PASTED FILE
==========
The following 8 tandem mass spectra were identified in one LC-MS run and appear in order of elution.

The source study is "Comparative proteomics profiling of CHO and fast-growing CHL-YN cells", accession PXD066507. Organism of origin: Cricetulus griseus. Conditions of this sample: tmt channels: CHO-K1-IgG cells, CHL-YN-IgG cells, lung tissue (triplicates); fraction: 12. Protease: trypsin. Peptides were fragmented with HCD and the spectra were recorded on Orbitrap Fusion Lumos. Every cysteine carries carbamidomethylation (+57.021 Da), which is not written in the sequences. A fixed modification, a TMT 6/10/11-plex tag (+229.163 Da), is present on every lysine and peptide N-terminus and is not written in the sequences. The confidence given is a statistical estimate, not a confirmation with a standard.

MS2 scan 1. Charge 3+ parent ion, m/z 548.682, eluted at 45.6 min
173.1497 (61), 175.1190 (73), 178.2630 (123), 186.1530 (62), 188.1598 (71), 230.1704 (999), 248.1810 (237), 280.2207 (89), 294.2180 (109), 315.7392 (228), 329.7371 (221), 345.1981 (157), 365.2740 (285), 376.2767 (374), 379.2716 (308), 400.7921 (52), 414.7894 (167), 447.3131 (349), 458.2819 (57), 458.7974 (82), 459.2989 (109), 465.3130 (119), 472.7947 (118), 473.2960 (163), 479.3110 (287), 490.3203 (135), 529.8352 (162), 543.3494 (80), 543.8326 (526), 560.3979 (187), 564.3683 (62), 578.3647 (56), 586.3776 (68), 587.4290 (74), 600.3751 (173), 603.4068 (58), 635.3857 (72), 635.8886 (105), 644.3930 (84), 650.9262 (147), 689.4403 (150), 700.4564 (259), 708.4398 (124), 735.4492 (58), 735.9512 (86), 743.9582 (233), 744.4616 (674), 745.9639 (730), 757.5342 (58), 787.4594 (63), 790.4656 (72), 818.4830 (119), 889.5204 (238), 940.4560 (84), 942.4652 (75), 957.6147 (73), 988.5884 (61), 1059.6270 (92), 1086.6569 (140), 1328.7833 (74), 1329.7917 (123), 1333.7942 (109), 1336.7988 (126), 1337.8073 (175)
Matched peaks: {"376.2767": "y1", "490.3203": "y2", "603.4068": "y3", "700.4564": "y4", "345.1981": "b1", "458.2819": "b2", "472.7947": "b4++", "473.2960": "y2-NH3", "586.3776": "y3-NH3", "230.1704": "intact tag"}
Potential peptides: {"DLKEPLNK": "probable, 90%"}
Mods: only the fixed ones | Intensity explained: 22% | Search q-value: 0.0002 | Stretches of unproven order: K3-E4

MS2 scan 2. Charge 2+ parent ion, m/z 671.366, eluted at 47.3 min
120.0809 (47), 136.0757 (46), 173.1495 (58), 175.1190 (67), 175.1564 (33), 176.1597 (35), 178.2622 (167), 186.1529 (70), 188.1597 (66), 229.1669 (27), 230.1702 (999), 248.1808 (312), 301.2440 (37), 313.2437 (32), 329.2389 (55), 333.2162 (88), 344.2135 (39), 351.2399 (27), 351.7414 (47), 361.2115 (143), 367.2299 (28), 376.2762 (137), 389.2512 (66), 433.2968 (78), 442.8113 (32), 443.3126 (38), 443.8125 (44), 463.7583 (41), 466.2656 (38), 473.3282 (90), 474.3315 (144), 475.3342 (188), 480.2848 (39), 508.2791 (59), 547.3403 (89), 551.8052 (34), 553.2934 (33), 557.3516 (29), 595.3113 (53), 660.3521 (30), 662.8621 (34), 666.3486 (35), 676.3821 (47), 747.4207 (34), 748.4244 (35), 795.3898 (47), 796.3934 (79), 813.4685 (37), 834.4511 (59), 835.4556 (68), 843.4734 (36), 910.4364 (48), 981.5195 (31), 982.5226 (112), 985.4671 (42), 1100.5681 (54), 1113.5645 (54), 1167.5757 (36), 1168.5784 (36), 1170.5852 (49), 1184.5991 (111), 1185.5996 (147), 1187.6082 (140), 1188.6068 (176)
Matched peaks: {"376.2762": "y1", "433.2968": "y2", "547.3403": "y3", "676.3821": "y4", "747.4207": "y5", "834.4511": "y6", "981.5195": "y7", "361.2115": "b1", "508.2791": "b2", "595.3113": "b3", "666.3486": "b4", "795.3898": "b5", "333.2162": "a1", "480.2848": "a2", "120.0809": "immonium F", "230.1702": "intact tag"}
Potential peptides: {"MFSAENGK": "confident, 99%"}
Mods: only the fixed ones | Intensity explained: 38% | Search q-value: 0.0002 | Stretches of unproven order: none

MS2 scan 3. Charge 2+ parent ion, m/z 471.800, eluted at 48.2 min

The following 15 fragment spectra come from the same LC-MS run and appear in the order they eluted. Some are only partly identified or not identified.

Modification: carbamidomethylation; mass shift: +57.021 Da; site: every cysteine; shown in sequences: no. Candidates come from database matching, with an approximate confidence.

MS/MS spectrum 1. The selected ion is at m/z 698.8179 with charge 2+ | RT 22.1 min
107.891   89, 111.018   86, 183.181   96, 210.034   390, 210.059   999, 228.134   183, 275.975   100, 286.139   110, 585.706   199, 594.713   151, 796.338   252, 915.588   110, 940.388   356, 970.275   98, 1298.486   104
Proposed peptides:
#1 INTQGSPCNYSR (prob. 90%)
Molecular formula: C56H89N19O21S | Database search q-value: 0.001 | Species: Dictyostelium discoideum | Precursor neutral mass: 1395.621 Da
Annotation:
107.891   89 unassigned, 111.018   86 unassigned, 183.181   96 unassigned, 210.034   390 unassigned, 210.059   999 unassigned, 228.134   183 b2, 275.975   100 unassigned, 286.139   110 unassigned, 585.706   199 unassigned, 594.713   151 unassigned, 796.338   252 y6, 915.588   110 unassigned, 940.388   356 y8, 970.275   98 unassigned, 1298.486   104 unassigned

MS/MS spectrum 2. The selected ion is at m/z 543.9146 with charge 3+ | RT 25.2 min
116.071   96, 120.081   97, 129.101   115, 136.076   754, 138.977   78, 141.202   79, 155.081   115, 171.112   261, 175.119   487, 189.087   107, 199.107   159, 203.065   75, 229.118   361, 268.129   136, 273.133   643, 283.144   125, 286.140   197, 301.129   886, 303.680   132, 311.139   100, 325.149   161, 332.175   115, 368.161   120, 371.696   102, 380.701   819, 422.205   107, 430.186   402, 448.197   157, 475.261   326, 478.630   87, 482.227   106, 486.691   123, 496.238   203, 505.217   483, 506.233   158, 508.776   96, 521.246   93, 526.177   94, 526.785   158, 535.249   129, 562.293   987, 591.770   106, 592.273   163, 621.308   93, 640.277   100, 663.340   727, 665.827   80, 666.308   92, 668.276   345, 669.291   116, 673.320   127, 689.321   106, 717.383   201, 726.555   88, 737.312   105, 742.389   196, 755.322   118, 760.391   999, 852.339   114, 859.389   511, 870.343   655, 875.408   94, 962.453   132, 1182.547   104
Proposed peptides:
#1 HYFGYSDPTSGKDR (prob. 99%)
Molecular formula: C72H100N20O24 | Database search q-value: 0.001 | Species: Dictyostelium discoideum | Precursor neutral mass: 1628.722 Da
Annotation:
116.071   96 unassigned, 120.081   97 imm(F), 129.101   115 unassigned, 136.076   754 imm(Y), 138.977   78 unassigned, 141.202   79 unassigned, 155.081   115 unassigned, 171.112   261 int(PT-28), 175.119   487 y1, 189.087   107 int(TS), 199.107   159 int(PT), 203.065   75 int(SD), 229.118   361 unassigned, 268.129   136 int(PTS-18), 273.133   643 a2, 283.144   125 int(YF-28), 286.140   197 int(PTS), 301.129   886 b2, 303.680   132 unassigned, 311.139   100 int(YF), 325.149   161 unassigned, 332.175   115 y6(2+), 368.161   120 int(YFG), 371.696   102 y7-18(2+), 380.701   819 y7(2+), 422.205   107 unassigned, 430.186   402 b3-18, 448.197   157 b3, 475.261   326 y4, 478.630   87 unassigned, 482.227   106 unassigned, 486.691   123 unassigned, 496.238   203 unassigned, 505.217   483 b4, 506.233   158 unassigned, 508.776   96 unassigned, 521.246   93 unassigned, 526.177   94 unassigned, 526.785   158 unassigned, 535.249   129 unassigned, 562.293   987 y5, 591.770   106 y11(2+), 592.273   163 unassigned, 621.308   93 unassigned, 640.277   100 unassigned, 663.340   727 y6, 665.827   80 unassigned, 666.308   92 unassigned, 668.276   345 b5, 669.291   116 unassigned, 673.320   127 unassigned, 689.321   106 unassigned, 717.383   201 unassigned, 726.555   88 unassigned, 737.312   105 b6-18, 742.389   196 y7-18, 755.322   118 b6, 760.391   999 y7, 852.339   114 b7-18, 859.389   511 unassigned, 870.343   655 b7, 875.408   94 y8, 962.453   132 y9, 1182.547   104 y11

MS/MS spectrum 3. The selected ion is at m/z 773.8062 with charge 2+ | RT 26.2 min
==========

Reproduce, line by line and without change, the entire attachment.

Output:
The following 8 tandem mass spectra were identified in one LC-MS run and appear in order of elution.

The source study is "Comparative proteomics profiling of CHO and fast-growing CHL-YN cells", accession PXD066507. Organism of origin: Cricetulus griseus. Conditions of this sample: tmt channels: CHO-K1-IgG cells, CHL-YN-IgG cells, lung tissue (triplicates); fraction: 12. Protease: trypsin. Peptides were fragmented with HCD and the spectra were recorded on Orbitrap Fusion Lumos. Every cysteine carries carbamidomethylation (+57.021 Da), which is not written in the sequences. A fixed modification, a TMT 6/10/11-plex tag (+229.163 Da), is present on every lysine and peptide N-terminus and is not written in the sequences. The confidence given is a statistical estimate, not a confirmation with a standard.

MS2 scan 1. Charge 3+ parent ion, m/z 548.682, eluted at 45.6 min
173.1497 (61), 175.1190 (73), 178.2630 (123), 186.1530 (62), 188.1598 (71), 230.1704 (999), 248.1810 (237), 280.2207 (89), 294.2180 (109), 315.7392 (228), 329.7371 (221), 345.1981 (157), 365.2740 (285), 376.2767 (374), 379.2716 (308), 400.7921 (52), 414.7894 (167), 447.3131 (349), 458.2819 (57), 458.7974 (82), 459.2989 (109), 465.3130 (119), 472.7947 (118), 473.2960 (163), 479.3110 (287), 490.3203 (135), 529.8352 (162), 543.3494 (80), 543.8326 (526), 560.3979 (187), 564.3683 (62), 578.3647 (56), 586.3776 (68), 587.4290 (74), 600.3751 (173), 603.4068 (58), 635.3857 (72), 635.8886 (105), 644.3930 (84), 650.9262 (147), 689.4403 (150), 700.4564 (259), 708.4398 (124), 735.4492 (58), 735.9512 (86), 743.9582 (233), 744.4616 (674), 745.9639 (730), 757.5342 (58), 787.4594 (63), 790.4656 (72), 818.4830 (119), 889.5204 (238), 940.4560 (84), 942.4652 (75), 957.6147 (73), 988.5884 (61), 1059.6270 (92), 1086.6569 (140), 1328.7833 (74), 1329.7917 (123), 1333.7942 (109), 1336.7988 (126), 1337.8073 (175)
Matched peaks: {"376.2767": "y1", "490.3203": "y2", "603.4068": "y3", "700.4564": "y4", "345.1981": "b1", "458.2819": "b2", "472.7947": "b4++", "473.2960": "y2-NH3", "586.3776": "y3-NH3", "230.1704": "intact tag"}
Potential peptides: {"DLKEPLNK": "probable, 90%"}
Mods: only the fixed ones | Intensity explained: 22% | Search q-value: 0.0002 | Stretches of unproven order: K3-E4

MS2 scan 2. Charge 2+ parent ion, m/z 671.366, eluted at 47.3 min
120.0809 (47), 136.0757 (46), 173.1495 (58), 175.1190 (67), 175.1564 (33), 176.1597 (35), 178.2622 (167), 186.1529 (70), 188.1597 (66), 229.1669 (27), 230.1702 (999), 248.1808 (312), 301.2440 (37), 313.2437 (32), 329.2389 (55), 333.2162 (88), 344.2135 (39), 351.2399 (27), 351.7414 (47), 361.2115 (143), 367.2299 (28), 376.2762 (137), 389.2512 (66), 433.2968 (78), 442.8113 (32), 443.3126 (38), 443.8125 (44), 463.7583 (41), 466.2656 (38), 473.3282 (90), 474.3315 (144), 475.3342 (188), 480.2848 (39), 508.2791 (59), 547.3403 (89), 551.8052 (34), 553.2934 (33), 557.3516 (29), 595.3113 (53), 660.3521 (30), 662.8621 (34), 666.3486 (35), 676.3821 (47), 747.4207 (34), 748.4244 (35), 795.3898 (47), 796.3934 (79), 813.4685 (37), 834.4511 (59), 835.4556 (68), 843.4734 (36), 910.4364 (48), 981.5195 (31), 982.5226 (112), 985.4671 (42), 1100.5681 (54), 1113.5645 (54), 1167.5757 (36), 1168.5784 (36), 1170.5852 (49), 1184.5991 (111), 1185.5996 (147), 1187.6082 (140), 1188.6068 (176)
Matched peaks: {"376.2762": "y1", "433.2968": "y2", "547.3403": "y3", "676.3821": "y4", "747.4207": "y5", "834.4511": "y6", "981.5195": "y7", "361.2115": "b1", "508.2791": "b2", "595.3113": "b3", "666.3486": "b4", "795.3898": "b5", "333.2162": "a1", "480.2848": "a2", "120.0809": "immonium F", "230.1702": "intact tag"}
Potential peptides: {"MFSAENGK": "confident, 99%"}
Mods: only the fixed ones | Intensity explained: 38% | Search q-value: 0.0002 | Stretches of unproven order: none

MS2 scan 3. Charge 2+ parent ion, m/z 471.800, eluted at 48.2 min

The following 15 fragment spectra come from the same LC-MS run and appear in the order they eluted. Some are only partly identified or not identified.

Modification: carbamidomethylation; mass shift: +57.021 Da; site: every cysteine; shown in sequences: no. Candidates come from database matching, with an approximate confidence.

MS/MS spectrum 1. The selected ion is at m/z 698.8179 with charge 2+ | RT 22.1 min
107.891   89, 111.018   86, 183.181   96, 210.034   390, 210.059   999, 228.134   183, 275.975   100, 286.139   110, 585.706   199, 594.713   151, 796.338   252, 915.588   110, 940.388   356, 970.275   98, 1298.486   104
Proposed peptides:
#1 INTQGSPCNYSR (prob. 90%)
Molecular formula: C56H89N19O21S | Database search q-value: 0.001 | Species: Dictyostelium discoideum | Precursor neutral mass: 1395.621 Da
Annotation:
107.891   89 unassigned, 111.018   86 unassigned, 183.181   96 unassigned, 210.034   390 unassigned, 210.059   999 unassigned, 228.134   183 b2, 275.975   100 unassigned, 286.139   110 unassigned, 585.706   199 unassigned, 594.713   151 unassigned, 796.338   252 y6, 915.588   110 unassigned, 940.388   356 y8, 970.275   98 unassigned, 1298.486   104 unassigned

MS/MS spectrum 2. The selected ion is at m/z 543.9146 with charge 3+ | RT 25.2 min
116.071   96, 120.081   97, 129.101   115, 136.076   754, 138.977   78, 141.202   79, 155.081   115, 171.112   261, 175.119   487, 189.087   107, 199.107   159, 203.065   75, 229.118   361, 268.129   136, 273.133   643, 283.144   125, 286.140   197, 301.129   886, 303.680   132, 311.139   100, 325.149   161, 332.175   115, 368.161   120, 371.696   102, 380.701   819, 422.205   107, 430.186   402, 448.197   157, 475.261   326, 478.630   87, 482.227   106, 486.691   123, 496.238   203, 505.217   483, 506.233   158, 508.776   96, 521.246   93, 526.177   94, 526.785   158, 535.249   129, 562.293   987, 591.770   106, 592.273   163, 621.308   93, 640.277   100, 663.340   727, 665.827   80, 666.308   92, 668.276   345, 669.291   116, 673.320   127, 689.321   106, 717.383   201, 726.555   88, 737.312   105, 742.389   196, 755.322   118, 760.391   999, 852.339   114, 859.389   511, 870.343   655, 875.408   94, 962.453   132, 1182.547   104
Proposed peptides:
#1 HYFGYSDPTSGKDR (prob. 99%)
Molecular formula: C72H100N20O24 | Database search q-value: 0.001 | Species: Dictyostelium discoideum | Precursor neutral mass: 1628.722 Da
Annotation:
116.071   96 unassigned, 120.081   97 imm(F), 129.101   115 unassigned, 136.076   754 imm(Y), 138.977   78 unassigned, 141.202   79 unassigned, 155.081   115 unassigned, 171.112   261 int(PT-28), 175.119   487 y1, 189.087   107 int(TS), 199.107   159 int(PT), 203.065   75 int(SD), 229.118   361 unassigned, 268.129   136 int(PTS-18), 273.133   643 a2, 283.144   125 int(YF-28), 286.140   197 int(PTS), 301.129   886 b2, 303.680   132 unassigned, 311.139   100 int(YF), 325.149   161 unassigned, 332.175   115 y6(2+), 368.161   120 int(YFG), 371.696   102 y7-18(2+), 380.701   819 y7(2+), 422.205   107 unassigned, 430.186   402 b3-18, 448.197   157 b3, 475.261   326 y4, 478.630   87 unassigned, 482.227   106 unassigned, 486.691   123 unassigned, 496.238   203 unassigned, 505.217   483 b4, 506.233   158 unassigned, 508.776   96 unassigned, 521.246   93 unassigned, 526.177   94 unassigned, 526.785   158 unassigned, 535.249   129 unassigned, 562.293   987 y5, 591.770   106 y11(2+), 592.273   163 unassigned, 621.308   93 unassigned, 640.277   100 unassigned, 663.340   727 y6, 665.827   80 unassigned, 666.308   92 unassigned, 668.276   345 b5, 669.291   116 unassigned, 673.320   127 unassigned, 689.321   106 unassigned, 717.383   201 unassigned, 726.555   88 unassigned, 737.312   105 b6-18, 742.389   196 y7-18, 755.322   118 b6, 760.391   999 y7, 852.339   114 b7-18, 859.389   511 unassigned, 870.343   655 b7, 875.408   94 y8, 962.453   132 y9, 1182.547   104 y11

MS/MS spectrum 3. The selected ion is at m/z 773.8062 with charge 2+ | RT 26.2 min